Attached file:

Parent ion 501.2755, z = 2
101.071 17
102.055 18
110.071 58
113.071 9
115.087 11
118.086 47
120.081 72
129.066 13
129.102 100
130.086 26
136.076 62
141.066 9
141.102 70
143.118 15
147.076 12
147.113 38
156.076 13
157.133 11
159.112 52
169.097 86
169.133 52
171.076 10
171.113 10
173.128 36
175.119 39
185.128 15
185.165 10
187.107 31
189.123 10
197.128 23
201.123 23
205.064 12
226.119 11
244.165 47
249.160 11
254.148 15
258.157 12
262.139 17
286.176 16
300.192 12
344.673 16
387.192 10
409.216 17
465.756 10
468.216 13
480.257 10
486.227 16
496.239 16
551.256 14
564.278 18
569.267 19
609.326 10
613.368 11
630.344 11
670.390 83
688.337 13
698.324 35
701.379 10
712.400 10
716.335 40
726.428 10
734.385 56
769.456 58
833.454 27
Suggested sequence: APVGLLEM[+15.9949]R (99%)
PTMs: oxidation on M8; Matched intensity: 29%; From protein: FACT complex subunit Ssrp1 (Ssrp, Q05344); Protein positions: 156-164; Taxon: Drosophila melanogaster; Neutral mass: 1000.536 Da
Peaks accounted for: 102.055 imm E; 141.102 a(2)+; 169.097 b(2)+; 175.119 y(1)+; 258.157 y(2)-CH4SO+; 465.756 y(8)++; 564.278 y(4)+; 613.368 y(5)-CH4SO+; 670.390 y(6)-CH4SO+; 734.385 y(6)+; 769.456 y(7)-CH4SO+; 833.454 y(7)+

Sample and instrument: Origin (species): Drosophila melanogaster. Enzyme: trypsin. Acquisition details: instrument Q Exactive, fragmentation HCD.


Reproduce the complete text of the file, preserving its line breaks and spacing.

Parent ion 501.2755, z = 2
101.071 17
102.055 18
110.071 58
113.071 9
115.087 11
118.086 47
120.081 72
129.066 13
129.102 100
130.086 26
136.076 62
141.066 9
141.102 70
143.118 15
147.076 12
147.113 38
156.076 13
157.133 11
159.112 52
169.097 86
169.133 52
171.076 10
171.113 10
173.128 36
175.119 39
185.128 15
185.165 10
187.107 31
189.123 10
197.128 23
201.123 23
205.064 12
226.119 11
244.165 47
249.160 11
254.148 15
258.157 12
262.139 17
286.176 16
300.192 12
344.673 16
387.192 10
409.216 17
465.756 10
468.216 13
480.257 10
486.227 16
496.239 16
551.256 14
564.278 18
569.267 19
609.326 10
613.368 11
630.344 11
670.390 83
688.337 13
698.324 35
701.379 10
712.400 10
716.335 40
726.428 10
734.385 56
769.456 58
833.454 27
Suggested sequence: APVGLLEM[+15.9949]R (99%)
PTMs: oxidation on M8; Matched intensity: 29%; From protein: FACT complex subunit Ssrp1 (Ssrp, Q05344); Protein positions: 156-164; Taxon: Drosophila melanogaster; Neutral mass: 1000.536 Da
Peaks accounted for: 102.055 imm E; 141.102 a(2)+; 169.097 b(2)+; 175.119 y(1)+; 258.157 y(2)-CH4SO+; 465.756 y(8)++; 564.278 y(4)+; 613.368 y(5)-CH4SO+; 670.390 y(6)-CH4SO+; 734.385 y(6)+; 769.456 y(7)-CH4SO+; 833.454 y(7)+

Sample and instrument: Origin (species): Drosophila melanogaster. Enzyme: trypsin. Acquisition details: instrument Q Exactive, fragmentation HCD.